To­day, he says those for­ays into other mu­si­cal forms were never planned. ‘‘ As a mu­si­cian, there isn’t a plan,’’ he says. ‘‘ Ev­ery time the phone rings it might take you down a new road. Those were just weird al­ter­na­tive path­ways that peo­ple sug­gested to me. You know, ‘ Damn, that sounds good. Cuba? Of course. Let’s just do it.’ I al­ways try to take ad­van­tage of those op­por­tu­ni­ties, be­cause they may only come once.’’ COODER doesn’t tour any more, so he won’t be com­ing to Aus­tralia or go­ing any­where else with his new album. In­stead, he will do what has be­come sec­ond na­ture in his sev­enth decade. He will get up ev­ery morn­ing and write sto­ries.

‘‘ I’ve been sit­ting here ev­ery day writ­ing more sto­ries, and I’m hav­ing a ball do­ing it,’’ he says.

‘‘ I’ve got to the point where I’m ready to do it, so now I’m do­ing it. It’s stuff I’ve been think­ing about and won­der­ing about for years, and now I’m go­ing to set it out. Why? I don’t know. What use it is, I couldn’t say. But one thing for sure is that I know a lot of peo­ple who do this. They get up ev­ery day and work at it, and then the pur­pose of it is re­vealed later on.’’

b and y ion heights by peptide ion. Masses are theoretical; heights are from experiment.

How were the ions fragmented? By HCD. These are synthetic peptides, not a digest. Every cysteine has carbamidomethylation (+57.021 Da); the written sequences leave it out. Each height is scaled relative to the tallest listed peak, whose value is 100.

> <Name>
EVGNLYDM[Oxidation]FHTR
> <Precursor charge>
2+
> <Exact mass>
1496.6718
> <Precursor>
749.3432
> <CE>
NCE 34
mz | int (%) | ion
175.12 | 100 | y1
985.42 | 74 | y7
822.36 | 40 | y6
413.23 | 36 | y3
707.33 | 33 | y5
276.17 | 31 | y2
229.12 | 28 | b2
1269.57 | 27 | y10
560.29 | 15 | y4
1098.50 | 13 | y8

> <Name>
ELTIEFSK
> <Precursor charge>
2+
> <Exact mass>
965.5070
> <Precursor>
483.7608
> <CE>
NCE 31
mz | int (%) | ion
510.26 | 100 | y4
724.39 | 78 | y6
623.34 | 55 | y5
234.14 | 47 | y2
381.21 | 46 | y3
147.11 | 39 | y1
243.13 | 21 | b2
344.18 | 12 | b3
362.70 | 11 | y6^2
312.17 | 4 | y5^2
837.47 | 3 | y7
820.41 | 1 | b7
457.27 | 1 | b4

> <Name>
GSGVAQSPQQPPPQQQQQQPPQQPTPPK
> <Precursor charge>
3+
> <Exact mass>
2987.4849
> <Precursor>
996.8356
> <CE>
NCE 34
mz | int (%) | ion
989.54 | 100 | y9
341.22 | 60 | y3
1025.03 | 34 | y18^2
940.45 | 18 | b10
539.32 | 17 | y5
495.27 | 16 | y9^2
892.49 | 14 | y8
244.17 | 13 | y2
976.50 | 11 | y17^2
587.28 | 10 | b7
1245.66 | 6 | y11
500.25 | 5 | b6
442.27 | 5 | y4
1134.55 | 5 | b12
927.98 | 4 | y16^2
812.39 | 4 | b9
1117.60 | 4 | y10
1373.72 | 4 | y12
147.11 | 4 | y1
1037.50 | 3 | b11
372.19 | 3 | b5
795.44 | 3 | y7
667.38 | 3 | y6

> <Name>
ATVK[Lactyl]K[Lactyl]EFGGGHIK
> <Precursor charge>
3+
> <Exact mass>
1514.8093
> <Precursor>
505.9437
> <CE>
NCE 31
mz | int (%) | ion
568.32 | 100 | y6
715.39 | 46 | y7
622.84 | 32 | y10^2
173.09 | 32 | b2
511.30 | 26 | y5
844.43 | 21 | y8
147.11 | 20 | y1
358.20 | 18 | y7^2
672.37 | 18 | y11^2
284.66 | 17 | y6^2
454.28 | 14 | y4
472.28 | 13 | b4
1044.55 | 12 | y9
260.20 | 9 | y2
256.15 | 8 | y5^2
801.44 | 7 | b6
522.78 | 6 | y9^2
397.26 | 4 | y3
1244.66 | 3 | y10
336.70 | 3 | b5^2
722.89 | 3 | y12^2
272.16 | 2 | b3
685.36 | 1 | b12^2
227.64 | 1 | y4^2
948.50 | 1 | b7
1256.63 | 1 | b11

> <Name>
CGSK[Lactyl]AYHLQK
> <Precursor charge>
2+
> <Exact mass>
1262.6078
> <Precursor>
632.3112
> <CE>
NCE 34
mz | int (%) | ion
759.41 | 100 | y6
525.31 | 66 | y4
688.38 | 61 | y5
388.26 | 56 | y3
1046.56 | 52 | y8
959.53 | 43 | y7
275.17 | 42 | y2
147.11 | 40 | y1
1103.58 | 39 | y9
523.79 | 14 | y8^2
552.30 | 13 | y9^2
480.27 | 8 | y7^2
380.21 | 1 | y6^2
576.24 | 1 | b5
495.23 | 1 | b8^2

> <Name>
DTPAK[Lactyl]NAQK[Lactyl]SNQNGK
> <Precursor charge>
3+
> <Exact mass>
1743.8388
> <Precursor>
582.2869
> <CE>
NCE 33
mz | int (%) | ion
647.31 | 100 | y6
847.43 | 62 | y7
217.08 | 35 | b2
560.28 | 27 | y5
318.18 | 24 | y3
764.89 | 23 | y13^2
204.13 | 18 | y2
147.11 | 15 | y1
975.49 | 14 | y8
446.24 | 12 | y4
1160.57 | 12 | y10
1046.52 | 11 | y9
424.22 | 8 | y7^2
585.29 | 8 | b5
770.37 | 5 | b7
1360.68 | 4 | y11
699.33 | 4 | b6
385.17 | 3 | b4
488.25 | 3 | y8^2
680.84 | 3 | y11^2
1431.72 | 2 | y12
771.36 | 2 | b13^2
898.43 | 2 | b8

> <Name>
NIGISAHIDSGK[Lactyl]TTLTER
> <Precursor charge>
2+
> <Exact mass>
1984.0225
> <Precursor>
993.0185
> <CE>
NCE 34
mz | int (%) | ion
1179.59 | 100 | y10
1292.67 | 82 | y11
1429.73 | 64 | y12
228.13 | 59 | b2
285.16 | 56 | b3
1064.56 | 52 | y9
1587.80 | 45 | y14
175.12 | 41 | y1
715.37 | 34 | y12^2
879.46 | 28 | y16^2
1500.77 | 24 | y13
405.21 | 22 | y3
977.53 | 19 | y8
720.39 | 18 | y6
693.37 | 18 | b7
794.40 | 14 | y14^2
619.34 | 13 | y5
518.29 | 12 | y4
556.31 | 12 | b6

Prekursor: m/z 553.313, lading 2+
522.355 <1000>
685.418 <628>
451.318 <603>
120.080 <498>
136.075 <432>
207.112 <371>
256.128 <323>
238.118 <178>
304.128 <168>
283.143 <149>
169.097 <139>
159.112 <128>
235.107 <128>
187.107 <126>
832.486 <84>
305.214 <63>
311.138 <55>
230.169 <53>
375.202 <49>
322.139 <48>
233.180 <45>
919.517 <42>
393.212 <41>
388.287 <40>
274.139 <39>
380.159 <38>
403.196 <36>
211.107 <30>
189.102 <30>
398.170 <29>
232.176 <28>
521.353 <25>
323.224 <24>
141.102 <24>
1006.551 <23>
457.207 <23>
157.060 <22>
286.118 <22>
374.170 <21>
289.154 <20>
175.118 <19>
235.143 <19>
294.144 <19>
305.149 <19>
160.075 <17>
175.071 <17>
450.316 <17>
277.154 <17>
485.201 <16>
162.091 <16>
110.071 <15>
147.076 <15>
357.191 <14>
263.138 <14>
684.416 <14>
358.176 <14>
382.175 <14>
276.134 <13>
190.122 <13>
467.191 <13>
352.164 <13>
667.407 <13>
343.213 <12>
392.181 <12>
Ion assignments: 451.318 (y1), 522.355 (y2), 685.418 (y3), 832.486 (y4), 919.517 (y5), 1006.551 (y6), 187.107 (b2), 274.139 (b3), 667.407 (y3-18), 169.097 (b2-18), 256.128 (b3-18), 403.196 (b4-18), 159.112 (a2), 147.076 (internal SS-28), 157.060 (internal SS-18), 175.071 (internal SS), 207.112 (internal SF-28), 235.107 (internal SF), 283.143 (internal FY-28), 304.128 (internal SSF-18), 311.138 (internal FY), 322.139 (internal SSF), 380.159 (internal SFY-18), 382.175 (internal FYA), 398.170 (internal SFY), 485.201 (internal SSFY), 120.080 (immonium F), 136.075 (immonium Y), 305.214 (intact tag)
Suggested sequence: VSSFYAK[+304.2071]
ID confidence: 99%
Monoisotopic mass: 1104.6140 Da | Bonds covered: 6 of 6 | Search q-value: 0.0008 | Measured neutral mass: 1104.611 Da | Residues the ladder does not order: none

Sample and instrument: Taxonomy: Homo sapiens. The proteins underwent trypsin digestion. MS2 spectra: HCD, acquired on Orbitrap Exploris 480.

What­ever is re­vealed to him, one would hope that he will con­tinue to cap­ture the essence of Amer­i­can roots mu­sic in the way he has done so ex­pertly dur­ing the past 40 years. The thread that holds all of that mu­sic to­gether, he says, is in set­ting the mood, just as he has done with his tales of Shakey, Kash Buk and their friends.

‘‘ I’ve al­ways said it’s like the bub­ble. Inside the bub­ble is this place. So that it’s like: ‘ Let’s go there, take a lit­tle trip, a lit­tle jour­ney.’

‘‘ If the song is good and the per­for­mance is good, then you can go there and take it some­where, and then you feel some­thing. It’s like a cathar­sis in a way, an emo­tional mo­ment for your­self. What I un­der­stand about mu­sic is that you do it to your­self. You move your en­ergy around and then you feel some­thing. That’s nice. That’s the great­est thing about it.’’

Driv­ing force: Whether on solo projects or with peers from left field, such as in

Buena Vista So­cial Club , pic­tured op­po­site, Cooder makes a state­ment